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The 13th Letter (1951)

6.5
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Ratings: 6.5/10 from 166 users  
Reviews: 7 user | 6 critic

Respectable citizens receive anonymous letters revealing their adulterous relationships.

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(screen play), (story)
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Title: The 13th Letter (1951)

The 13th Letter (1951) on IMDb 6.5/10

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Cast

Cast overview:
...
Denise Turner
...
Dr. Paul Laurent
...
Dr. Pearson
Constance Smith ...
Cora Laurent
Françoise Rosay ...
Mrs. Gauthier
Judith Evelyn ...
Sister Marie Corbin
Guy Sorel ...
Robert Helier
June Hedin ...
Rochelle Turner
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Storyline

Respectable citizens receive anonymous letters revealing their adulterous relationships.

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Taglines:

A strange kind of KILLER is loose in this Town!

Genres:

Film-Noir

Certificate:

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Details

Country:

Language:

Release Date:

21 February 1951 (USA)  »

Also Known As:

Poison Pen  »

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Technical Specs

Runtime:

Sound Mix:

Aspect Ratio:

1.37 : 1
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Connections

Remake of Le Corbeau: The Raven (1943) See more »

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User Reviews

 
Offbeat Premise
10 December 2011 | by (Claremont,USA) – See all my reviews

A series of poison pen letters roils a small Canadian town.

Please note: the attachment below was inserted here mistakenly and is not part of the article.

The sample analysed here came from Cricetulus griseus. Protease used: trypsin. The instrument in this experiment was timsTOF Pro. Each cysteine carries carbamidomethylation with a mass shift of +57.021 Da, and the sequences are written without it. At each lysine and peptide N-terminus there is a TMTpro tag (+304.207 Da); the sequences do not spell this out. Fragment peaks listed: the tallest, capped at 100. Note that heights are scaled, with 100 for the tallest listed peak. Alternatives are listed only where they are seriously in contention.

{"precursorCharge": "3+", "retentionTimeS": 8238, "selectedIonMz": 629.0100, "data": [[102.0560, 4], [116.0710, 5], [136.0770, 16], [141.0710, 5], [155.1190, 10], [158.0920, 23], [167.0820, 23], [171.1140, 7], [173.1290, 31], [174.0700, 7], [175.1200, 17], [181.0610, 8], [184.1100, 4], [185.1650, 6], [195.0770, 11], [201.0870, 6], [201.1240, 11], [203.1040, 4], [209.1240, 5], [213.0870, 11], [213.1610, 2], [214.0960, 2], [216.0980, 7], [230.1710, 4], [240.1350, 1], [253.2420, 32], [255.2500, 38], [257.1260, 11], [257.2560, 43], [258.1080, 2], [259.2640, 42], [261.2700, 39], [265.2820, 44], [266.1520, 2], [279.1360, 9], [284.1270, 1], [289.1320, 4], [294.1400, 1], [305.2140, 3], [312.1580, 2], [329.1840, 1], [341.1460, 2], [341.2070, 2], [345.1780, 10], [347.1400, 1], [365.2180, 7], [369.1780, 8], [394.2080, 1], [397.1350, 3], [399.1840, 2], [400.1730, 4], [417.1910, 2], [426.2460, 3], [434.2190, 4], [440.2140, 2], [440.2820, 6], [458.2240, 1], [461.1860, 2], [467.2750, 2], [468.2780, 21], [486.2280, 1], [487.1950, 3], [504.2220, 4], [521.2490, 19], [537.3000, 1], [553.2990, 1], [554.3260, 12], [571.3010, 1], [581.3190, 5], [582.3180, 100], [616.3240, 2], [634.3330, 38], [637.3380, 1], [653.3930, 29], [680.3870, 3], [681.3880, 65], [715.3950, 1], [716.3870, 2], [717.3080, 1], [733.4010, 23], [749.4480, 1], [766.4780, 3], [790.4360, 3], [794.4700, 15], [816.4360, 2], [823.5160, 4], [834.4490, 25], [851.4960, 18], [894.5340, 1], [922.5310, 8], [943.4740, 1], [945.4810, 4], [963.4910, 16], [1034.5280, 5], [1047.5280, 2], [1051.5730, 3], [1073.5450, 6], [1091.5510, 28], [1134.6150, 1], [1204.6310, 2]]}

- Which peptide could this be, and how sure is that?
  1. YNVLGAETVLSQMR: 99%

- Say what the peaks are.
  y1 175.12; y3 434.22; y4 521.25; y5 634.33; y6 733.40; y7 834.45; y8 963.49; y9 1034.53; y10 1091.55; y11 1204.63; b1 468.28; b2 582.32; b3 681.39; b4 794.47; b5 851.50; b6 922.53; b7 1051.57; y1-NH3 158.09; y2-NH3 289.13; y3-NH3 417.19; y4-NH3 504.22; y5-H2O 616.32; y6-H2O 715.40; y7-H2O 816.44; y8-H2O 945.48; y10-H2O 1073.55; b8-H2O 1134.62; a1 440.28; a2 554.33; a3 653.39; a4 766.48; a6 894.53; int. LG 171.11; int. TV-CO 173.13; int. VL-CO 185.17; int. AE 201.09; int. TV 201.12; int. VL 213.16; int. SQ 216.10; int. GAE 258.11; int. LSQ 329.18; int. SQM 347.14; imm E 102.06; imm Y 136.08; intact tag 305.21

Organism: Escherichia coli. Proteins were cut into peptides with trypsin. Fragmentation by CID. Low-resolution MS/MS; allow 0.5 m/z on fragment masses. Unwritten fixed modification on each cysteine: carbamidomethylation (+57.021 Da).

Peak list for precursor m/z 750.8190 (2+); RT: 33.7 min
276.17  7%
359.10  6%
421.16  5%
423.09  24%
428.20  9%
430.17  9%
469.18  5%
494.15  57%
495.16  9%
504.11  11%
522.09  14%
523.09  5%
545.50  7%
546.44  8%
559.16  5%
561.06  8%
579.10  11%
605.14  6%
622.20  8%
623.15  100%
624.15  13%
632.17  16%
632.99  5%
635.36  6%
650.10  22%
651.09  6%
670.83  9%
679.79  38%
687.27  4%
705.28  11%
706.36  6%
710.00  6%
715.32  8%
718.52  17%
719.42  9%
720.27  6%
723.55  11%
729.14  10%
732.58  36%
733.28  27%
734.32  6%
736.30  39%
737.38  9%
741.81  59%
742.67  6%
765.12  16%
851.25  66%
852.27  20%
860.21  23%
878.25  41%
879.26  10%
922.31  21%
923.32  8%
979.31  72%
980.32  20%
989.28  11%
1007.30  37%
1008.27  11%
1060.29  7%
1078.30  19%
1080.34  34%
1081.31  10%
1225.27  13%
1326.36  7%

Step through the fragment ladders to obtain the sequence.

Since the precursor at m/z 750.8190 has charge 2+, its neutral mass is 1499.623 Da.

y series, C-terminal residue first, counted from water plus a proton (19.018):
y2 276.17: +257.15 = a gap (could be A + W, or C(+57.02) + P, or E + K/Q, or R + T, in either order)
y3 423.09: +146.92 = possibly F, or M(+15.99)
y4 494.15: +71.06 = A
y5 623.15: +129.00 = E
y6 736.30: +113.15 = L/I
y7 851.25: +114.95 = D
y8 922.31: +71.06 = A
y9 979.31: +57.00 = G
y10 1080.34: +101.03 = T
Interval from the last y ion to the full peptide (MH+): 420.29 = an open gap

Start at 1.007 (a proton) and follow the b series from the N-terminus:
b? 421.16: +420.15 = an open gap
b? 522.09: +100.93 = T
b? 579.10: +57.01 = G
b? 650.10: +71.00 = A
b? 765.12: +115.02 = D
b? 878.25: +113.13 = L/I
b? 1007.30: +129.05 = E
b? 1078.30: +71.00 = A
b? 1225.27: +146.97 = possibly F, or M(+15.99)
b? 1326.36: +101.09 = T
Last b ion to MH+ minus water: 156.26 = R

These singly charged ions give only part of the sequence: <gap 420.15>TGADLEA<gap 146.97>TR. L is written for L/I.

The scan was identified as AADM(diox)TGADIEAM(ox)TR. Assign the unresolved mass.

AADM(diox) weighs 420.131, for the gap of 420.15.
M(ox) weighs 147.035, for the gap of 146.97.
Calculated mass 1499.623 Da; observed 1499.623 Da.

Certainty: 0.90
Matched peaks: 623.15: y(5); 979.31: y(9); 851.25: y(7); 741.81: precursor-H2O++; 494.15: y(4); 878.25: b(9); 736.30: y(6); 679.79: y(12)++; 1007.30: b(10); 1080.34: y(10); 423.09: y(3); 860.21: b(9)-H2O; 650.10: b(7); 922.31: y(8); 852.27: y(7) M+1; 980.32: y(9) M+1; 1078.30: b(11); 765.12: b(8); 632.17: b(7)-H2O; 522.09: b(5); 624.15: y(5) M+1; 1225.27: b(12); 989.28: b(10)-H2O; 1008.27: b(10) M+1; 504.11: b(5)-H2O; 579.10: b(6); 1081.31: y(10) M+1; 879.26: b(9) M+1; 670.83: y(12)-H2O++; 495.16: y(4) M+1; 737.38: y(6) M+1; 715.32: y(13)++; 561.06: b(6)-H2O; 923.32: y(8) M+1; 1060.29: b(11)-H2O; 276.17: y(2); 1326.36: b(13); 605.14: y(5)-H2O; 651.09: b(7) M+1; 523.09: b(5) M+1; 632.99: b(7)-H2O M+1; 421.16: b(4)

Boyer and Darnell get top billing, but Rennie gets the screen time and uses it to memorable effect. His aloof Dr. Pearson is a fascinating portrait in guarded emotions. There's one scene where his steely reserve is topped. Catch the old lady, mother of the dead lad, as she brandishes a nasty looking razor while Pearson looks on, hoping it's not meant for him. It's deliciously played.

The movie's a good noirish mystery, benefiting from the Quebec locations, especially during the impressive funeral scene. This was during TCF's neo-realist period when actual locations were widely used. Then too, the French setting lends a kind of exotic air that boosts the unusual poison pen premise.

At first Darnell's role looks like one of her sexually aggressive type-casts, but then the screenplay does an effective job at winning our sympathy. At the same time, I'm impressed with the strikingly pretty Constance Smith holding up so well during director Preminger's extended hospital scene. There's not much info about her or her brief career. Too bad, she certainly had the chops—literally and figuratively—for a starring career. Took me awhile to identify Boyer as the aging doctor and a long way from his usual dashing leading man (sans toupee). After reading his bio, I expect he enjoyed this departure.

Anyway, the solution is rather complex and something of a stretch, for me at least. Nonetheless, the cast and the production carry it off, making for a very watchable 90- minutes.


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